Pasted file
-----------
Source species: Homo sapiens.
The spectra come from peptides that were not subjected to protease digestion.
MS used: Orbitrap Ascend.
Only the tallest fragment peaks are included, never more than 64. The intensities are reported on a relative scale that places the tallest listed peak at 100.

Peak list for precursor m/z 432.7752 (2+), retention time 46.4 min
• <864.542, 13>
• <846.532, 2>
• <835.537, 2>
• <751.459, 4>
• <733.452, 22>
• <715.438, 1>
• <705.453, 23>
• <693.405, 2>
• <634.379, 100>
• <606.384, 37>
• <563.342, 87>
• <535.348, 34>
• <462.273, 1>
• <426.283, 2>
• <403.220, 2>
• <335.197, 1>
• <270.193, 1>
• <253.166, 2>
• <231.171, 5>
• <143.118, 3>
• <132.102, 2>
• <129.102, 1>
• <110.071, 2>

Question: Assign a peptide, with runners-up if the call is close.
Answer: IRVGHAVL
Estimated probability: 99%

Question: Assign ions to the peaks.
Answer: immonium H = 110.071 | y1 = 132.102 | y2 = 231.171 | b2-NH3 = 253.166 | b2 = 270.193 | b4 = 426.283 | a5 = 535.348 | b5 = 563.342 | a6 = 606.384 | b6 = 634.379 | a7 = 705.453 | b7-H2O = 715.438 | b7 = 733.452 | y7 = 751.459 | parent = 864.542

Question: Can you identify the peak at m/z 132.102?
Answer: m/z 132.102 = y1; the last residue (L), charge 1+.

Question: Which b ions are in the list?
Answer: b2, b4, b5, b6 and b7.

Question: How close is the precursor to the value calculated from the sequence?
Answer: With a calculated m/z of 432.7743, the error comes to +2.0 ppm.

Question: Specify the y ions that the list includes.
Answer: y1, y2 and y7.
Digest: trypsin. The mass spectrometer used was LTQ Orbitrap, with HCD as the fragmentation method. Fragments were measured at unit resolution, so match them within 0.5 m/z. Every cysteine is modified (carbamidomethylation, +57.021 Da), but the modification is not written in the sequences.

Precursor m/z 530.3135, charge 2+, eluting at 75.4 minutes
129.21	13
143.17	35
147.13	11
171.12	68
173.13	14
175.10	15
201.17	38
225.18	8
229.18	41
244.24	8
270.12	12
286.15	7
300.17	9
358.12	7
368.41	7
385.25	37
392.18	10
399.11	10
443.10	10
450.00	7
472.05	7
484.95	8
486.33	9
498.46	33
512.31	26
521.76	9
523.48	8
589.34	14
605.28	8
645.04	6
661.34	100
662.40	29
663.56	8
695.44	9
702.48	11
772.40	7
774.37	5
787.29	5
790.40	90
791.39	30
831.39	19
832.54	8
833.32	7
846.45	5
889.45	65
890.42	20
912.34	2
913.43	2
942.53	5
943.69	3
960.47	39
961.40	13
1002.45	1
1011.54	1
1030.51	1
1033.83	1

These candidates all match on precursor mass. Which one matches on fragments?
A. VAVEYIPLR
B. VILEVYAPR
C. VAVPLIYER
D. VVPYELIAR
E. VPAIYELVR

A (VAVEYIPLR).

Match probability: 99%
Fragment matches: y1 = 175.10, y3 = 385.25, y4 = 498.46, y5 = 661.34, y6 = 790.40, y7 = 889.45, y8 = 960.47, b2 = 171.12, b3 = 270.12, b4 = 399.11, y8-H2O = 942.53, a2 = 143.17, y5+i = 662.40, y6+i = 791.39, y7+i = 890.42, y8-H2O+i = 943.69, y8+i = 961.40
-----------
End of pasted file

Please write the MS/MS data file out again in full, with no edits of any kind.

Source species: Homo sapiens.
The spectra come from peptides that were not subjected to protease digestion.
MS used: Orbitrap Ascend.
Only the tallest fragment peaks are included, never more than 64. The intensities are reported on a relative scale that places the tallest listed peak at 100.

Peak list for precursor m/z 432.7752 (2+), retention time 46.4 min
• <864.542, 13>
• <846.532, 2>
• <835.537, 2>
• <751.459, 4>
• <733.452, 22>
• <715.438, 1>
• <705.453, 23>
• <693.405, 2>
• <634.379, 100>
• <606.384, 37>
• <563.342, 87>
• <535.348, 34>
• <462.273, 1>
• <426.283, 2>
• <403.220, 2>
• <335.197, 1>
• <270.193, 1>
• <253.166, 2>
• <231.171, 5>
• <143.118, 3>
• <132.102, 2>
• <129.102, 1>
• <110.071, 2>

Question: Assign a peptide, with runners-up if the call is close.
Answer: IRVGHAVL
Estimated probability: 99%

Question: Assign ions to the peaks.
Answer: immonium H = 110.071 | y1 = 132.102 | y2 = 231.171 | b2-NH3 = 253.166 | b2 = 270.193 | b4 = 426.283 | a5 = 535.348 | b5 = 563.342 | a6 = 606.384 | b6 = 634.379 | a7 = 705.453 | b7-H2O = 715.438 | b7 = 733.452 | y7 = 751.459 | parent = 864.542

Question: Can you identify the peak at m/z 132.102?
Answer: m/z 132.102 = y1; the last residue (L), charge 1+.

Question: Which b ions are in the list?
Answer: b2, b4, b5, b6 and b7.

Question: How close is the precursor to the value calculated from the sequence?
Answer: With a calculated m/z of 432.7743, the error comes to +2.0 ppm.

Question: Specify the y ions that the list includes.
Answer: y1, y2 and y7.
Digest: trypsin. The mass spectrometer used was LTQ Orbitrap, with HCD as the fragmentation method. Fragments were measured at unit resolution, so match them within 0.5 m/z. Every cysteine is modified (carbamidomethylation, +57.021 Da), but the modification is not written in the sequences.

Precursor m/z 530.3135, charge 2+, eluting at 75.4 minutes
129.21	13
143.17	35
147.13	11
171.12	68
173.13	14
175.10	15
201.17	38
225.18	8
229.18	41
244.24	8
270.12	12
286.15	7
300.17	9
358.12	7
368.41	7
385.25	37
392.18	10
399.11	10
443.10	10
450.00	7
472.05	7
484.95	8
486.33	9
498.46	33
512.31	26
521.76	9
523.48	8
589.34	14
605.28	8
645.04	6
661.34	100
662.40	29
663.56	8
695.44	9
702.48	11
772.40	7
774.37	5
787.29	5
790.40	90
791.39	30
831.39	19
832.54	8
833.32	7
846.45	5
889.45	65
890.42	20
912.34	2
913.43	2
942.53	5
943.69	3
960.47	39
961.40	13
1002.45	1
1011.54	1
1030.51	1
1033.83	1

These candidates all match on precursor mass. Which one matches on fragments?
A. VAVEYIPLR
B. VILEVYAPR
C. VAVPLIYER
D. VVPYELIAR
E. VPAIYELVR

A (VAVEYIPLR).

Match probability: 99%
Fragment matches: y1 = 175.10, y3 = 385.25, y4 = 498.46, y5 = 661.34, y6 = 790.40, y7 = 889.45, y8 = 960.47, b2 = 171.12, b3 = 270.12, b4 = 399.11, y8-H2O = 942.53, a2 = 143.17, y5+i = 662.40, y6+i = 791.39, y7+i = 890.42, y8-H2O+i = 943.69, y8+i = 961.40